For example, in case of selecting an identical icon 2801, 2901 with a touch, if the touch is made by the hand 2810 wearing the second electronic device 2820, the first electronic device 2800 may present a screen 2830 for a personalized function; and if the touch is made by a hand 2910 not wearing the second electronic device 2820, the first electronic device 2900 may present a screen 2920 for a general function. Accordingly, a personalized function in need of security in a particular application may be performed without undergoing a separate authentication process.

More specifically, for example, as shown in FIG. 29, if an album icon is touched by the hand 2910 not wearing the second electronic device on the screen of the first electronic device 2900, the first electronic device 2900 may operate in public mode (for example, a mode to display photos for which security is set or to display photos exclusive of pictures of people); and otherwise, if the album icon is touched by the hand 2810 wearing the second electronic device 2820, the first electronic device 900 may operate in personalized mode (for example, a mode to display both photos for which security is set and security is not set or to even display pictures of people).

Referring to FIGS. 30 and 31, with respect to a character key displayed on the screen of the first electronic device, a touch made by a hand wearing the second electronic device and a touch made by a hand not wearing the second electronic device may be handled as different character inputs. For example, in entering a character input, a touch made by a hand not wearing the second electronic device may be handled in accordance with a basic character input system (e.g., for Korean letters, lower case letters, etc.), and a touch made by wearing the second electronic device may be handled in accordance with a transformed character input system (e.g., for shift inputs, foreign letters, upper case letters, double consonants, symbols, etc.).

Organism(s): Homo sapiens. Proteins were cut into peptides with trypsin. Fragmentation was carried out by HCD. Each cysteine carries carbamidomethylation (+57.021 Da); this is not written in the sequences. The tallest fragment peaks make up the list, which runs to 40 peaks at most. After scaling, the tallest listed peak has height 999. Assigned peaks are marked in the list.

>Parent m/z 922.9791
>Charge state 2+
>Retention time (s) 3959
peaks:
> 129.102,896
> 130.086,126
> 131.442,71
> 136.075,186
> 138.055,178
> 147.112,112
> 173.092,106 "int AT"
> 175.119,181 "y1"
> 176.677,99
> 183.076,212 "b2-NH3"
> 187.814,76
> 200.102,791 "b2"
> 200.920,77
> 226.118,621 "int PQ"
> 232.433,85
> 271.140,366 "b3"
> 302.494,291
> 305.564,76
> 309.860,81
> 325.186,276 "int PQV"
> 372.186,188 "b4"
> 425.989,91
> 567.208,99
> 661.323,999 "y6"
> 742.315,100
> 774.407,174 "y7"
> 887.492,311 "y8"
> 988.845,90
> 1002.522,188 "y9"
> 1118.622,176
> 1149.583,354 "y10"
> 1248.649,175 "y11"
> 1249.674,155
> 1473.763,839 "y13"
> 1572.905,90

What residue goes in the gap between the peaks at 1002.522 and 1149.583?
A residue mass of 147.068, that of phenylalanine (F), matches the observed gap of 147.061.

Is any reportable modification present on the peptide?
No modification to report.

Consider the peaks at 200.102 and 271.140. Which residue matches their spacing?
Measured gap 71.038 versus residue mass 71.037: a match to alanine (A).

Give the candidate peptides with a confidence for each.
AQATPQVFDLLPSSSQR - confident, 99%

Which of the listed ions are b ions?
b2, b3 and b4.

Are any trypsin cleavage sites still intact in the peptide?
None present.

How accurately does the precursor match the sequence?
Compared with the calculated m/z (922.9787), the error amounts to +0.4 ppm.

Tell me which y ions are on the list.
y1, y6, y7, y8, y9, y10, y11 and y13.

More specifically, for example, in case of entering text, as shown in FIG. 30, a touch made against a particular character key (e.g., ‘G’ or ‘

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’ character key) by a hand not wearing the second electronic device may be handled as a Korean letter (e.g., ‘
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’) or double consonant letter input in accordance with a basic character input system. On the other hand, as shown in FIG. 31, a touch made against the particular character key (e.g., ‘G’ or ‘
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’ character key) by a hand wearing the second electronic device may be handled as a transformed letter input (e.g., ‘G’), such as a foreign character or a shift input in accordance with a transformed character input system.

As such, by distinguishing touches made by a hand wearing the watch like device and a hand not wearing the watch like device, the user may easily enter text in both input modes without need for switching between text input modes (e.g., changing from Korean to English or from English to Korean).